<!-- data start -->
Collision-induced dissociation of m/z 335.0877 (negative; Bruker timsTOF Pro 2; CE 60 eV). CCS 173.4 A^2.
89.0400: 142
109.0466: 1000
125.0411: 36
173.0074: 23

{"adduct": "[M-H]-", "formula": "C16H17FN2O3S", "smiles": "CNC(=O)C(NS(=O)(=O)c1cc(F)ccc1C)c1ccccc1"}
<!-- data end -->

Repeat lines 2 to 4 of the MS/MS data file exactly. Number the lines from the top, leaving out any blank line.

89.0400: 142
109.0466: 1000
125.0411: 36